The position of these points of light were correlated with an initial calibrating position and sent as data to the program, which triangulated and calculated the 3d position of such markers. These positions were then transferred to a stick figure consisting of the same number of limbs and joints. The movement could then be played back. At the sight of the stick figures moving, my coworkers, who were all baseball fans, were able to tell immediately the identity of the character long before it made a move that gave away his role. Sometimes just the stance, the gait or a slight movement of the “body” would carry the personality, which was familiar to the observers.
This experience made me think about what it is that constitutes that personality. How do we express emotions and how do we “read” other people? It seemed that by stripping away all the particular characteristics of the physical body except the basic proportions and movement (time-displacement or space-time of the body) we could convey the story in an even more direct way. The empathy and identification was, in fact, enhanced. By establishing a direct connection with some part of our psyche or perhaps our animal brain, it gave new meaning to the phrase “judge of character”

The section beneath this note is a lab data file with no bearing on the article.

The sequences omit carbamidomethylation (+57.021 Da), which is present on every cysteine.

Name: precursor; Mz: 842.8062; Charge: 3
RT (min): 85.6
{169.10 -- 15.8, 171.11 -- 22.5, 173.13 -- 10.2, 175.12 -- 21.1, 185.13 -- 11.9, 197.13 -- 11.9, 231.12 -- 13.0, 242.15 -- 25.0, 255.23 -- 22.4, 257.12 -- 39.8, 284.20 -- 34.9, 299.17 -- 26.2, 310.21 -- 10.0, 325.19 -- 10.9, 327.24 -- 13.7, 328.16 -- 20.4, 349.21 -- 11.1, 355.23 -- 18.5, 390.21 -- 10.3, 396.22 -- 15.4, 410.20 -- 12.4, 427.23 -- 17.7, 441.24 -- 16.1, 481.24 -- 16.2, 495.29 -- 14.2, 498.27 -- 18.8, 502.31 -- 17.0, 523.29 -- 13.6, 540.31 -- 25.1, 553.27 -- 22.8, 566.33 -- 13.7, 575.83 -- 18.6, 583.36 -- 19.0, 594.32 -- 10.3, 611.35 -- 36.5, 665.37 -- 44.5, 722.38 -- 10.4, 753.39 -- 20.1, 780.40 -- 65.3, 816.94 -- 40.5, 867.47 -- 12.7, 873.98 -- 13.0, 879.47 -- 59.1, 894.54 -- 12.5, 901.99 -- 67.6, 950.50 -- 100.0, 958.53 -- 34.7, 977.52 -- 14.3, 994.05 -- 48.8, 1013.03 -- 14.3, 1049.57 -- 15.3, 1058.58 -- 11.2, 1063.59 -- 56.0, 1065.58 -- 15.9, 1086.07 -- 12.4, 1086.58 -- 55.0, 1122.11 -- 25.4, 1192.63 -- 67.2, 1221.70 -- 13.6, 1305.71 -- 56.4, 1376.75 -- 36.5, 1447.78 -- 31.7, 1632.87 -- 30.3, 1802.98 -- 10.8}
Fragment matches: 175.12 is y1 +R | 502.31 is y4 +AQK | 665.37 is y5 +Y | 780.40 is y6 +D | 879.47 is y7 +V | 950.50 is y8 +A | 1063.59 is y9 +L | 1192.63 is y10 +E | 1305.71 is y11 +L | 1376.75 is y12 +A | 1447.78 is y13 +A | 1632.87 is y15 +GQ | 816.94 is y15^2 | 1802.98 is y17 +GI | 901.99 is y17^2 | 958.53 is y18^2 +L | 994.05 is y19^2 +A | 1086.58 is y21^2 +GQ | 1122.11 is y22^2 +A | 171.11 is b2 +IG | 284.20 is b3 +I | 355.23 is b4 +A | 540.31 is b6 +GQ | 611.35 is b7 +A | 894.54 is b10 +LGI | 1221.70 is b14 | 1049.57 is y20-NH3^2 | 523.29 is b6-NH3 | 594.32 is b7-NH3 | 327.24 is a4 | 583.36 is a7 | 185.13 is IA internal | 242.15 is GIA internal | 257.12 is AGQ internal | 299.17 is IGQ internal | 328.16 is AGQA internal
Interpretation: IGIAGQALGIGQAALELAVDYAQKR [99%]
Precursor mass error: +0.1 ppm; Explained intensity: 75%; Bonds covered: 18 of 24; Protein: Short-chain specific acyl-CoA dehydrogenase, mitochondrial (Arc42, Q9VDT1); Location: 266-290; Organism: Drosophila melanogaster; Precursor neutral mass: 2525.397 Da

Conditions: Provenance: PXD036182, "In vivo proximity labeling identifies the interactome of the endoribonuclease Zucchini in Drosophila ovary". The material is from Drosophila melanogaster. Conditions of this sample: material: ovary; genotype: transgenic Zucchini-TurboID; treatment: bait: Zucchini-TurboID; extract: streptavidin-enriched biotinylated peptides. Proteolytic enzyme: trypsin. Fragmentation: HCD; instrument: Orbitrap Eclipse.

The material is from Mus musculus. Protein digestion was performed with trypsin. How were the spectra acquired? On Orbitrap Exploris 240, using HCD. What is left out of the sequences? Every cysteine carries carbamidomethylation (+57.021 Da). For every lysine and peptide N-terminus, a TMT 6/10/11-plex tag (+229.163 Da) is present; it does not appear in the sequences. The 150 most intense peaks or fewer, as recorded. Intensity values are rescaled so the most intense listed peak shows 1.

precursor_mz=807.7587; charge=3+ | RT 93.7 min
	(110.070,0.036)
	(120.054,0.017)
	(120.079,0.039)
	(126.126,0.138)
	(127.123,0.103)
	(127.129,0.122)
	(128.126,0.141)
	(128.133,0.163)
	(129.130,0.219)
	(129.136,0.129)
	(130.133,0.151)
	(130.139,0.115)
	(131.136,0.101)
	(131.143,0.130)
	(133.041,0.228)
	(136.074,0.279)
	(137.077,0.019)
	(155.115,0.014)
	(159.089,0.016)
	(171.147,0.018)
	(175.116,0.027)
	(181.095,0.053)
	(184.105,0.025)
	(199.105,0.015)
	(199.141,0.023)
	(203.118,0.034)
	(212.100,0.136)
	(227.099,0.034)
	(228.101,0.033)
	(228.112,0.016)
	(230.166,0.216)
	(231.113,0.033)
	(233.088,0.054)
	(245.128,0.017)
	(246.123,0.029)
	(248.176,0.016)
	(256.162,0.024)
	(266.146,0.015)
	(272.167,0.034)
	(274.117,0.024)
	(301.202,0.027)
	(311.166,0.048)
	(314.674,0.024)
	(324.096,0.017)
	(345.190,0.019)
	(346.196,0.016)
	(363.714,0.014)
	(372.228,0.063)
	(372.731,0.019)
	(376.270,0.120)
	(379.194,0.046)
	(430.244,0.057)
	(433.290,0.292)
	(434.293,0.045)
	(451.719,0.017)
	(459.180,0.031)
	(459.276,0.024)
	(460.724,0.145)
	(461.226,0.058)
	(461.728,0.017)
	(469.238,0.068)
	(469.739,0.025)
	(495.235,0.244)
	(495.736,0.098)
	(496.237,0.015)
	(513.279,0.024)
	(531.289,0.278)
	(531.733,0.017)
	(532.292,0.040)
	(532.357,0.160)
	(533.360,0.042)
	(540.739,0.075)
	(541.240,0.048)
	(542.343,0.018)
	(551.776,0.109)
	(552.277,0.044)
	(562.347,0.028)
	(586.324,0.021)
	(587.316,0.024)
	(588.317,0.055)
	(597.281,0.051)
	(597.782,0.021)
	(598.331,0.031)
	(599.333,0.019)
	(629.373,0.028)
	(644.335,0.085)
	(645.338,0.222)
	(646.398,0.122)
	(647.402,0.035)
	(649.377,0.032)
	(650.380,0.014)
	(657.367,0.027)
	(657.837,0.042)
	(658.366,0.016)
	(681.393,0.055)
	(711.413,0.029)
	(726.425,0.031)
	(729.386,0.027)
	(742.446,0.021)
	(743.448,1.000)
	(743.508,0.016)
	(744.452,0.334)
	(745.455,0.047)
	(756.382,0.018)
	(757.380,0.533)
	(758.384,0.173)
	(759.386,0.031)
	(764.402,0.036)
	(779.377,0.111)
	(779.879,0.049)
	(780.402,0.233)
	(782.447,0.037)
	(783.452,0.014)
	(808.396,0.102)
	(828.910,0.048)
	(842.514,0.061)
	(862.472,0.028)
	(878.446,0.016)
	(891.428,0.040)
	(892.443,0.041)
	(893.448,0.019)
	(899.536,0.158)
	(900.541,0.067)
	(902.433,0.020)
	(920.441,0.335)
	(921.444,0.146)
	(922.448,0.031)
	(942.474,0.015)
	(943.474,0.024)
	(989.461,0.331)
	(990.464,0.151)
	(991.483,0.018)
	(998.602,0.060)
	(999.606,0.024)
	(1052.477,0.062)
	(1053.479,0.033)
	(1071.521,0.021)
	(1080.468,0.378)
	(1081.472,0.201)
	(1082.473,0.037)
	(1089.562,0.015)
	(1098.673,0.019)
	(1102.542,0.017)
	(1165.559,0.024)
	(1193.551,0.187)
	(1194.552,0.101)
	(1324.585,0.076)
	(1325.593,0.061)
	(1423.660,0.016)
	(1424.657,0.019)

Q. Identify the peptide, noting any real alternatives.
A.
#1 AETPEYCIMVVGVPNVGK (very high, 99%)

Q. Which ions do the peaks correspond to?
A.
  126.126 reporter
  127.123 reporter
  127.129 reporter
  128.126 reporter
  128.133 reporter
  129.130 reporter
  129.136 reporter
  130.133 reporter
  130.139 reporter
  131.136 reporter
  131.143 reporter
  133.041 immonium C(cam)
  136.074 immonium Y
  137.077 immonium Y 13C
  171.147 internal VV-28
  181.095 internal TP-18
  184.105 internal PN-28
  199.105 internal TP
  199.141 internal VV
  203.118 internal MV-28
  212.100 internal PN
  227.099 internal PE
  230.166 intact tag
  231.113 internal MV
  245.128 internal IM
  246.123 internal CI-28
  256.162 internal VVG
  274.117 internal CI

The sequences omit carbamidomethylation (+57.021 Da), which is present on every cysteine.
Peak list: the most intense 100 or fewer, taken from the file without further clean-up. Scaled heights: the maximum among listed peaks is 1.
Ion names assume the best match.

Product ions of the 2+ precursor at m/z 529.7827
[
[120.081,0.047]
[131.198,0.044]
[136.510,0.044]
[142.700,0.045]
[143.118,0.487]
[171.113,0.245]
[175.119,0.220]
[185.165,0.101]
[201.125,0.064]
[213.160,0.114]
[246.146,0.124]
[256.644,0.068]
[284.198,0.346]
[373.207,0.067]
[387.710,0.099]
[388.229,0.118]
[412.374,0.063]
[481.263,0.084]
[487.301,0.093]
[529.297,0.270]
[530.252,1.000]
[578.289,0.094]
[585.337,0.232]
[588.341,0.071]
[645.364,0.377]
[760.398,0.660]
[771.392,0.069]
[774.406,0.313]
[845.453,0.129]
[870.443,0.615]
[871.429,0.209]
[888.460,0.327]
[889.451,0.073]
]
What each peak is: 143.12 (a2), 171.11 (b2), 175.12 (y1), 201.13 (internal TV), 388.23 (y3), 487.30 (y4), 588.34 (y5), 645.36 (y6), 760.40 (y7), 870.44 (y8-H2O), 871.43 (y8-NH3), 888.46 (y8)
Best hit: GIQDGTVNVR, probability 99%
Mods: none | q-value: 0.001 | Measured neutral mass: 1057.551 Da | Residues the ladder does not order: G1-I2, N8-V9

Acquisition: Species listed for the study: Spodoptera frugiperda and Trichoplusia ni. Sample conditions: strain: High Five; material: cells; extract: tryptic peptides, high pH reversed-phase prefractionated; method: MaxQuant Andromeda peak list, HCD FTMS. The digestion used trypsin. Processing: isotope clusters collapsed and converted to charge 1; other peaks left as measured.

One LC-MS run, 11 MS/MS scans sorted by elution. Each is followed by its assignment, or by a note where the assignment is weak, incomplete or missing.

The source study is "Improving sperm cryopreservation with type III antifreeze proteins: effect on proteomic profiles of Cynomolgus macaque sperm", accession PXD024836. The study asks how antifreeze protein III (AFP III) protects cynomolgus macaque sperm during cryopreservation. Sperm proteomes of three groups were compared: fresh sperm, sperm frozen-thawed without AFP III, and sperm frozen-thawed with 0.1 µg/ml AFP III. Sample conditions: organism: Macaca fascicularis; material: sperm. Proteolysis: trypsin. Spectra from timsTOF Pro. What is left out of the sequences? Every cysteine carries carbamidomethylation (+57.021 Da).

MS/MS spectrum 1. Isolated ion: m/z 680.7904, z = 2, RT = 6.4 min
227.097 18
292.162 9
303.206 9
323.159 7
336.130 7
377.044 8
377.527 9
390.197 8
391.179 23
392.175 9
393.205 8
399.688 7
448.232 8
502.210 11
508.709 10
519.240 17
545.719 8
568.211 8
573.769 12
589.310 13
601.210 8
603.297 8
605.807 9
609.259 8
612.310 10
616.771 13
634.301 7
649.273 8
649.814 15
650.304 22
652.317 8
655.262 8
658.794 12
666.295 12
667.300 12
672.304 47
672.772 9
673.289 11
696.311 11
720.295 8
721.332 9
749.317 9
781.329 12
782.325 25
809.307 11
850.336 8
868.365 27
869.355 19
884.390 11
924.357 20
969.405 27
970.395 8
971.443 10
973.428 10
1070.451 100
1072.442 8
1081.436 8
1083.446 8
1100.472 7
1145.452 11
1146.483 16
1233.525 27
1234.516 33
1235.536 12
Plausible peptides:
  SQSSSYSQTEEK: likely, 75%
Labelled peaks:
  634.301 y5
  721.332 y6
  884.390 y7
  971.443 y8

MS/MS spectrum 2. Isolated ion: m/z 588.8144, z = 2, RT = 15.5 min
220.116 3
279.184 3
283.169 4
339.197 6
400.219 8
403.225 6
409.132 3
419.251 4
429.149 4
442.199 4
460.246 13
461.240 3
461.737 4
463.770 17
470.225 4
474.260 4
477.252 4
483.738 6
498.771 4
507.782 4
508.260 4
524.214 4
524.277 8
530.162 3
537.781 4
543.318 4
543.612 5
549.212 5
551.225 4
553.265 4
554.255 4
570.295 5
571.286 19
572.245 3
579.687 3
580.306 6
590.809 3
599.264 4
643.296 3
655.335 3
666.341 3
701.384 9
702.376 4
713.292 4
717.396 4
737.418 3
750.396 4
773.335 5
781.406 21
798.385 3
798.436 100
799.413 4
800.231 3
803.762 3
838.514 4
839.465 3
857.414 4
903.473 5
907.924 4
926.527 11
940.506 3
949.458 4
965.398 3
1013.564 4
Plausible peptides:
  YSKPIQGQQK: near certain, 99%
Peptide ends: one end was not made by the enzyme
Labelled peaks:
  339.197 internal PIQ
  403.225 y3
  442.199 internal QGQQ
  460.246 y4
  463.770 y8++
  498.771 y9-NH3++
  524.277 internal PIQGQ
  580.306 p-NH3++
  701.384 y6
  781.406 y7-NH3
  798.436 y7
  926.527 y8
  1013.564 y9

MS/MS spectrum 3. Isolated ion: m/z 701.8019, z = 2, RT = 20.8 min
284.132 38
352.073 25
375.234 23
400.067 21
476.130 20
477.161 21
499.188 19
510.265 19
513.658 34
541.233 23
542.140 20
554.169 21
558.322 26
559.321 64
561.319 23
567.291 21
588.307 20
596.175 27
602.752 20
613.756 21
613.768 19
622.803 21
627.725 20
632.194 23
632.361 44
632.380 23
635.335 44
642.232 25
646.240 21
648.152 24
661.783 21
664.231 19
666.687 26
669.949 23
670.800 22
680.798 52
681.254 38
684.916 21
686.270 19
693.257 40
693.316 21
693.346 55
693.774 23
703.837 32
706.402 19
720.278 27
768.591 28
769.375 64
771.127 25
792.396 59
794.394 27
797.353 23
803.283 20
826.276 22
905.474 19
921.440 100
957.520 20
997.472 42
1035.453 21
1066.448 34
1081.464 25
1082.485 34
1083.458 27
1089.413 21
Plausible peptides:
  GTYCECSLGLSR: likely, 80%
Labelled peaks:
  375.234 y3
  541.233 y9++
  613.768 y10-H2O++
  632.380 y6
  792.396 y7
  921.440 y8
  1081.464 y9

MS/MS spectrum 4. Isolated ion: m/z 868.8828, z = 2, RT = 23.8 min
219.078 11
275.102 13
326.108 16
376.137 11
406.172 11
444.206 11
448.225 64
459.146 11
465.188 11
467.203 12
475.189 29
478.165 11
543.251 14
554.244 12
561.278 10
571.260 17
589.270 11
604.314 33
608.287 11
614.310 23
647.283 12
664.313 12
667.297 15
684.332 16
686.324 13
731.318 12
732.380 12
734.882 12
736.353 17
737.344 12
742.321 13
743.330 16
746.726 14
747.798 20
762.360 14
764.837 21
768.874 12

4- McNeill, David, Language and Gesture, Cambridge, University Press, 2000
5- According to David McNeill there are four kinds of gestures that are usually distinguished:
Symbolic gestures represent some widely recognized conventionalized meanings with body configurations and movements. For example, a thumbs-up gesture indicates agreement.
Deictic gestures are those that point objects in the environment with arms and figures. They may also be used to indicate unseen, abstract or imaginary things.
Iconic gestures are some pictorial gestures intuitively representing physical entities in the world.
Metaphoric gestures represent abstract objects or concepts.
6- In mechanics, degrees of freedom (DOF) are the set of independent displacements that specify completely the displaced or deformed position of the body or system. This is a fundamental concept relating to systems of moving bodies in mechanical engineering, aeronautical engineering, robotics, structural engineering, etc.
A particle that moves in three dimensional space has three translational displacement components as DOFs, while a rigid body would have at most six DOFs including three rotations. Translation is the ability to move without rotating, while rotation is an angular motions about some axis.